Plenty of things are worse than running into a snake in your yard at the beginning of summer. They’re just… hard to think of at the time. Not only is the experience itself traumatizing, it can affect how you think about your yard for the rest of the season. Instead of going out and enjoying the weather, you think twice. What if that snake’s still out there?! What if it has… friends?
That feeling is unacceptable. Summer is supposed to our time to enjoy the great outdoors without reservation. We get so little time to do it! Believe it or not, we think knowing a little more about the snake in your yard might help. Here’s everything you should know about the snakes that come around in summer, and how to respond to them.
Why are snakes active this time of year?
Contrary to popular belief, snakes don’t like the hot temperatures of summer any more than most of us do. In fact, on particularly hot days, snakes have to scramble to find shade or they’ll overheat and die. You might run into snakes as they move back and forth from sunny places to shade.
If snakes seem particularly active to you now, it’s probably because they’re looking for mates. Snakes mate in early summer so their eggs will hatch during late summer and early fall. During mating season, snakes seek each other out more than usual, and compete for mates.
Where am I likely to find snakes?
Where snakes are on any given day depends on the temperature, weather, and time of day. On hot summer days, snakes seek out shade and shelter to stay cool. They’re most common in tall grass or beneath cover like rocks, shady trees, decks, or porches. On cooler, overcast days, snakes may come out into the open to sunbathe for longer periods of time. You might find them on heat-reflective surfaces like glass or concrete.
Snakes are at their most active when it’s cool out. They move around most in the early morning and around dusk. Snakes hunt in tall grass, weeds, and other sources of vegetation. Around your home, they’ll seek out shady or dark places where they can rest and cool down. Snakes also tend to look for humid areas where they can stay hydrated. Smaller snakes may enter your home through cracks and crevices, similar to other pests.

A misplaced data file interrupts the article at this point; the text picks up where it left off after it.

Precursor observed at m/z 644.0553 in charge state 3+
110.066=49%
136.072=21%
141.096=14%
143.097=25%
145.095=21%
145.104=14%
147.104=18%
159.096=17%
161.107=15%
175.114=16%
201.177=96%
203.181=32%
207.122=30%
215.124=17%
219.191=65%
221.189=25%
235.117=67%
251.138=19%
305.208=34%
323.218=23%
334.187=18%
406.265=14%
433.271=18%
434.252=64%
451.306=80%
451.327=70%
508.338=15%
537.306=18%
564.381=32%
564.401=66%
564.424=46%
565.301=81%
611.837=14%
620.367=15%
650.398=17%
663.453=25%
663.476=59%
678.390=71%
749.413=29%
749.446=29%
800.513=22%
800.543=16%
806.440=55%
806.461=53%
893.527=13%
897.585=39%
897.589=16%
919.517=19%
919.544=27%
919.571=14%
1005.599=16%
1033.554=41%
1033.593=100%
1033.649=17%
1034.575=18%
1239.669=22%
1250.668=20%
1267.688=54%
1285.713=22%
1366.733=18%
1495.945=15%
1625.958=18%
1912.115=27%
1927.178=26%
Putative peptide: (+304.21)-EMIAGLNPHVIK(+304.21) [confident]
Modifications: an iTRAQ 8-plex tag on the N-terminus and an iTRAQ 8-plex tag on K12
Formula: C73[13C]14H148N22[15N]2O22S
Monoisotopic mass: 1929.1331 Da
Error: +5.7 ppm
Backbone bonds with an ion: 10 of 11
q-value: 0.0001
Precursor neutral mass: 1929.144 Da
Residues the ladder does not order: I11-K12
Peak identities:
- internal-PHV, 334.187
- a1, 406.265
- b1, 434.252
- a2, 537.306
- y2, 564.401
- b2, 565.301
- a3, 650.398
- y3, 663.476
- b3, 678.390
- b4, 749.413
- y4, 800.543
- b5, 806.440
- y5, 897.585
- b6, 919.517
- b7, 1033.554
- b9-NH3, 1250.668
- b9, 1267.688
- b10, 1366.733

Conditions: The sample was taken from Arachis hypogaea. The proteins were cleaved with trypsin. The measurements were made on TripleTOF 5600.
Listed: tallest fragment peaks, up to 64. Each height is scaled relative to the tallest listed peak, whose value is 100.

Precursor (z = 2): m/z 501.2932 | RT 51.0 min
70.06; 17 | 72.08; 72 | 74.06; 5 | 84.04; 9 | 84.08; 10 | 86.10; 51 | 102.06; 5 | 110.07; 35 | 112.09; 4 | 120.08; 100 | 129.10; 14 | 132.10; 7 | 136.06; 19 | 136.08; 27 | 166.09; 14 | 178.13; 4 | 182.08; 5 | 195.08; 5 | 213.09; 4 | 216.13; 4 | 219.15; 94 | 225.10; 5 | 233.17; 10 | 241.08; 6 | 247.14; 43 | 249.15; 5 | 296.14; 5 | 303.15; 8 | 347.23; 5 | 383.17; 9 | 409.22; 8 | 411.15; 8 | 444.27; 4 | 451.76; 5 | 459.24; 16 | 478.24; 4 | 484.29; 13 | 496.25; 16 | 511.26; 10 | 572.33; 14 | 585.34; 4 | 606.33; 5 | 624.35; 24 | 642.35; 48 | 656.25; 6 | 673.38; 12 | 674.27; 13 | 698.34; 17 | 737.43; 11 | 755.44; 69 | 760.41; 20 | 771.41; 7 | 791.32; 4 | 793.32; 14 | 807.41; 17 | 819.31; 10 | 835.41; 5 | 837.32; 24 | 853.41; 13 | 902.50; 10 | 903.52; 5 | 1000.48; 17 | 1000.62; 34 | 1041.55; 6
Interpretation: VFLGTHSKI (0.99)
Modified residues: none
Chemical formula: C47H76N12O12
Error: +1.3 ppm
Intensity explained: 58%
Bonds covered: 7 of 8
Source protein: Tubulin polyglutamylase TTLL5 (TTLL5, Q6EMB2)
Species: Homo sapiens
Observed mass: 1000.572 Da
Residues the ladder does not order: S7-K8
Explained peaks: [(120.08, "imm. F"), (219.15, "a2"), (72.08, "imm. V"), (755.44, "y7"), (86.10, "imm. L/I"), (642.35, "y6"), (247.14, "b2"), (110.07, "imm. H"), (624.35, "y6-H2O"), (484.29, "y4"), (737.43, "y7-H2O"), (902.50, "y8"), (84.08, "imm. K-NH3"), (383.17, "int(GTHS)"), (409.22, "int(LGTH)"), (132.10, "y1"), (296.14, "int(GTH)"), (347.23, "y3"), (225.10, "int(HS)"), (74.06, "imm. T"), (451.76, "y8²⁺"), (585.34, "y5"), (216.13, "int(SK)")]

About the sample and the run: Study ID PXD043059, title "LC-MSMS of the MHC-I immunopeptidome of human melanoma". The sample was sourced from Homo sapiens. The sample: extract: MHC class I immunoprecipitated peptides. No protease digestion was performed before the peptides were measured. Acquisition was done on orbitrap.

Why are snakes near my home?
Snakes need shelter, moisture, and food to survive. If they’re slinking around your home, it’s because you’re inadvertently providing them with a source of these things. Snakes require cover and shelter to protect them from excessive heat and predators like hawks. They love overgrown vegetation and grass, and often burrow through loose topsoil.
Snakes need moisture to stay cool and hydrated during hot summer days. They’re attracted to puddles, wet grass, sunken spots, and other stagnant water. Water like this also tends to attract rodents and insects, which snakes can eat. If you see a lot of snakes around your home, it’s possible you have other pests to worry about, too.
Are the snakes near my home dangerous?
Possibly, but it’s highly unlikely. Only 3% of the snakes found in the US are venomous. Despite the fact that snake encounters are very common, snake bites are very rare. Fewer than one in 37,500 people are bitten by venomous snakes in the US every year. Only one in 50 million people die of snake bites every year. It’s nine times more likely you’ll be killed by lightning than by a snake bite.
That being said, venomous snakes do live in the Midwest. However unlikely it may be, snakes will lash out if they’re surprised, threatened, or cornered. As a general rule, venomous snakes have diamond-shaped heads. Treat all snakes with caution. Do not approach them or make sudden movements near them. If you’re bitten by a snake, wash the wound and seek medical attention immediately. Dangerous snake bites are very rare, but it’s always better to be safe than sorry.
How can I keep these snakes away?
Snakes come to your home for the cover, moisture, darkness, and food it provides. Driving them back out means taking these things away from them. First, find as many places to deprive snakes of cover as possible. Mow the grass short, trim bushes frequently, and remove lawn debris. Snakes hate feeling exposed and avoid open, highly-visible areas.
Next, look for and address sources of excess moisture. Make sure your garden hose and spout aren’t dripping. Patch up any plumbing leaks. Make sure you aren’t over-watering your grass or garden. Finally, patch up the cracks and crevices that snakes may use to access your home. Start in the basement and work your way up.
No one should have to be afraid to walk around their own yard. We hope this info helps, but we’d understand if you’re still not exactly excited to run into a snake. The reptiles are rarely dangerous, but they’re never pleasant.BACK TO BLOG